This is a weblog about genealogy in and about the State of Ohio. It will feature news and views (mostly mine) about developments of interest to genealogists doing research in Ohio, no matter where they reside.--Wally Huskonen

Thursday, December 28, 2006

Allen Co. Library on the Move

Buckeye genealogy researchers who were planning a trip across the state line into Indiana to research at the Allen County Library during January will have to hold off awhile.

An article in the Dec. 27 issue of the Fort Wayne (IN) Journal Gazette reports that the family history holdings of the Allen County Library in Fort Wayne are unavailable to researchers for about a month, beginning the weekend before Christmas. The library’s genealogy department closed Saturday Dec 23 so that employees could began moving the materials to a new library building on Tuesday, Dec 26. The new $64 million main library will open on Webster Street on Jan. 27.

The main library moved from Webster Street to temporary quarters at Berry and Clinton streets in early 2003.

Workers started moving much of the genealogy department’s 750,000-piece collection Tuesday. The microfilm machines and microfiche cabinets had already been moved. Employees took books, newsletters and other materials off the shelves and placed them on a wheeled cart, which was then taken to a truck waiting at the dock. The carts were loaded into the trucks, which were then driven to the new location and unloaded.

The Allen County Public Library’s genealogy collection is second only to the one at the headquarters of the Church of Jesus Christ of Latter-day Saints in Salt Lake City.

Tuesday, December 12, 2006

Ancestry offers powerful search of passenger records

If you have been looking for an immigrant arrival, you should try the free search offered by Ancestry.com until the end of the month.

Here is what Ancestry says about its new collection:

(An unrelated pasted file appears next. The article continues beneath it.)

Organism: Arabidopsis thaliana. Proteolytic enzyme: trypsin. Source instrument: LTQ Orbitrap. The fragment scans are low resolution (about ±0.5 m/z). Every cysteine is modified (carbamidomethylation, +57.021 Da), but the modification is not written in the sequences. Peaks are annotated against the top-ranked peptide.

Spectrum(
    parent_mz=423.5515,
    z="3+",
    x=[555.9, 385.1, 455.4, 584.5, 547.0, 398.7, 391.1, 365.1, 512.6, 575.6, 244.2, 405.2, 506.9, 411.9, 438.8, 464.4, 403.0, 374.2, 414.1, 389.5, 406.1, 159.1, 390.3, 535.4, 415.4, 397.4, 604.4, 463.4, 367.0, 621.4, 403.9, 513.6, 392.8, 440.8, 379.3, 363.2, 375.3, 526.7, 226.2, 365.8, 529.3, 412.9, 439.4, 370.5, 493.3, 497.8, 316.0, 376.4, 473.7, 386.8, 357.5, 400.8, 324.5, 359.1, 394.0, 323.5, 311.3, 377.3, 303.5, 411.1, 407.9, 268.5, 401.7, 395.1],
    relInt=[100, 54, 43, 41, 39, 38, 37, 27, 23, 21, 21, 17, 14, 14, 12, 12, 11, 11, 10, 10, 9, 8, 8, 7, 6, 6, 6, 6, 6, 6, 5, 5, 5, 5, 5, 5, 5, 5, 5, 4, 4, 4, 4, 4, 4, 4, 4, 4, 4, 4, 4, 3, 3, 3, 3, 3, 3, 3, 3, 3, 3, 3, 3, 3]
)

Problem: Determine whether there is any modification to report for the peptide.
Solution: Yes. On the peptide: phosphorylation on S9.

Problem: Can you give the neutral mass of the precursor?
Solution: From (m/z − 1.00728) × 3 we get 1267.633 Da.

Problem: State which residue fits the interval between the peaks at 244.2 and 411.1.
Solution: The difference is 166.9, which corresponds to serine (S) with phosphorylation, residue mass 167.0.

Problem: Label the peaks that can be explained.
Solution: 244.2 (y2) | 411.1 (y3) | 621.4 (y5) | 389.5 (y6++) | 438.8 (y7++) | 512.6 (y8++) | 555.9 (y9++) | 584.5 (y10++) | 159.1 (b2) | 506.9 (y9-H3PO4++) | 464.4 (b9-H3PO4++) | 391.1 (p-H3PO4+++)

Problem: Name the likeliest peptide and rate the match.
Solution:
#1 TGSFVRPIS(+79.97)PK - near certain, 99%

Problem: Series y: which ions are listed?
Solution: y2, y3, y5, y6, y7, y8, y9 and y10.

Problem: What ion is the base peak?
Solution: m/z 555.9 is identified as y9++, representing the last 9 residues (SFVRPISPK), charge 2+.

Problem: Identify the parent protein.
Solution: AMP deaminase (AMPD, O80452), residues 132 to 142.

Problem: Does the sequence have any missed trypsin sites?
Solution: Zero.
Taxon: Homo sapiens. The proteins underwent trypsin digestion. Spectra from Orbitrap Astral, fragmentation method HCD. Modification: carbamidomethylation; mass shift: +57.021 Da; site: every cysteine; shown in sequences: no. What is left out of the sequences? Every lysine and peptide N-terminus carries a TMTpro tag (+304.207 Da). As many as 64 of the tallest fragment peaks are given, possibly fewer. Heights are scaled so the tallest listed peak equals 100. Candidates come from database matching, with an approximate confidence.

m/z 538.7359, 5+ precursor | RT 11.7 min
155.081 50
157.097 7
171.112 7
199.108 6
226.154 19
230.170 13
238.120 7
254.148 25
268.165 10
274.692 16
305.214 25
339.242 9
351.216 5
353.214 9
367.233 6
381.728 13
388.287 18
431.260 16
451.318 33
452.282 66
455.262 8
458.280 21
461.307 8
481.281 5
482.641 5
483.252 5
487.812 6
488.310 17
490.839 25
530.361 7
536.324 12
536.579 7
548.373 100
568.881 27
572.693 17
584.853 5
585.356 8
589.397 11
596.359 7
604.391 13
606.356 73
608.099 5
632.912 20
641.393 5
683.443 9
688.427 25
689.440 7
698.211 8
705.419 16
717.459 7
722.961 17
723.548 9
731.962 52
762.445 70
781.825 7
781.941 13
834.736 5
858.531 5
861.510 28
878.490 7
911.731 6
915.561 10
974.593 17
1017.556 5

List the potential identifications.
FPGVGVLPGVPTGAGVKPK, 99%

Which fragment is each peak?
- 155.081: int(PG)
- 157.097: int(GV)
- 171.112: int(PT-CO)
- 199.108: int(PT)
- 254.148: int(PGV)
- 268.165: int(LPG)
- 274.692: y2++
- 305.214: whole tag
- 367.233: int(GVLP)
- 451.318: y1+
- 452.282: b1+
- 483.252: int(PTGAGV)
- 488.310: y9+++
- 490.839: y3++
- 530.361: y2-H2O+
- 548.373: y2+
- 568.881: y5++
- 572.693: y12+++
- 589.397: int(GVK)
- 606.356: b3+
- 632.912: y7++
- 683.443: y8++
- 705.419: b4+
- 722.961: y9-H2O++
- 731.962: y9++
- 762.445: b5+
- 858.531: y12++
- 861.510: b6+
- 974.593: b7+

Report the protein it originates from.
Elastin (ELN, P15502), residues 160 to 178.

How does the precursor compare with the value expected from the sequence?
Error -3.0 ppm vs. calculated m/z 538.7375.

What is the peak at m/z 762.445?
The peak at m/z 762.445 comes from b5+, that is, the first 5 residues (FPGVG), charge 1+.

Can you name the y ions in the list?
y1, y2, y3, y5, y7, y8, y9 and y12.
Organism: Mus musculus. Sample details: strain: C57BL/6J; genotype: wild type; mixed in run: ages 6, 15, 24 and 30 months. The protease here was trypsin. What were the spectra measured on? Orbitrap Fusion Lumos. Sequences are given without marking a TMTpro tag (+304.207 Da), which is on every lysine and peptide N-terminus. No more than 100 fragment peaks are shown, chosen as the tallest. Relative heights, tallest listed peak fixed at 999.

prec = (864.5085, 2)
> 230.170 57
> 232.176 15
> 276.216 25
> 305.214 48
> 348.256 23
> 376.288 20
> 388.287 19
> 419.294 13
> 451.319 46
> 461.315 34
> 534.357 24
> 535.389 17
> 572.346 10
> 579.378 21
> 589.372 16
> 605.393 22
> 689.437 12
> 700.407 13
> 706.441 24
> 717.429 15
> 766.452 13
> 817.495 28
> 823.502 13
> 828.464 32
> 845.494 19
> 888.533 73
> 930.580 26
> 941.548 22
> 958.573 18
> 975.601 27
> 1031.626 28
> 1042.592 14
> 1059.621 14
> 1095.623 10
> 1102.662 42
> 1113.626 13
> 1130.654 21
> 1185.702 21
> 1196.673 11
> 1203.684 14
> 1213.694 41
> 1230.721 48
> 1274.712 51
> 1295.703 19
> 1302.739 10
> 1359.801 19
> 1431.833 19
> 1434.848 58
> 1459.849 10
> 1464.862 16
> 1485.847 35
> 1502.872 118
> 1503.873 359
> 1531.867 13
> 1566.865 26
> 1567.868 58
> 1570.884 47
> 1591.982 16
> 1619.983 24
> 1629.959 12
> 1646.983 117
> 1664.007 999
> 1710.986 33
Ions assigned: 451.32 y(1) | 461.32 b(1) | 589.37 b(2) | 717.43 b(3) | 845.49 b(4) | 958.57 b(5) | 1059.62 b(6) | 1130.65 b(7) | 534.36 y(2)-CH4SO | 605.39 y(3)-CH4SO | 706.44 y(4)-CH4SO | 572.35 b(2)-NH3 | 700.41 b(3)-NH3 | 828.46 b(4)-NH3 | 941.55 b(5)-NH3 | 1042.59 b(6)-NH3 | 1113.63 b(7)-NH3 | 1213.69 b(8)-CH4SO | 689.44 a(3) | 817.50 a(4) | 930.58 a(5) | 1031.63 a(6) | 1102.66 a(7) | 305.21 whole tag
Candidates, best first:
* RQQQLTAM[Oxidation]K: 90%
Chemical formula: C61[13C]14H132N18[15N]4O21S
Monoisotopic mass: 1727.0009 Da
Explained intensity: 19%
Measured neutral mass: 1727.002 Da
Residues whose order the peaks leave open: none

“This is the first time such a comprehensive collection of passenger lists has been made available online, with more than 100 million names from over 100 ports. We’re celebrating this announcement by giving you FREE ACCESS to the Ancestry.com Immigration Collection through December 31st.”

Go to http://landing.ancestry.com/immigration/main/default.aspx

Here is why I am recommending you try this: My grandmother and four children arrived in 1903. I know because I have the page from NARA. I have not been able to find their listing on the Ellis Island website, and I now know why.

The transcriber entered their surname as Hunskanan, and I can understand why when I look at the handwritten entry on the passenger list page. On the Ancestry website, I was able to enter my grandmother’s first name, Ida, her year of birth, 1863, the date of arrival, 1903, the ship’s name, Aurania, and the port of entry, New York. I did not enter a surname.

There she was, the first search result, Ida Hunskanen. Clicking on the link to the image gave me the page, with her listing and her four children (my aunts and an uncle). Note that this surname transcription differs from the Ellis Island transcription.

Obviously, the search engine on Ancestry.com is more powerful and flexible than the Ellis Island search engine (remember I didn’t use a surname when trying to find my grandma), especially when you get into the “refine your search” feature, and I think it works even better than the Steve Morse search engine (www.stevemorse.org).

Good luck in your immigrant searches.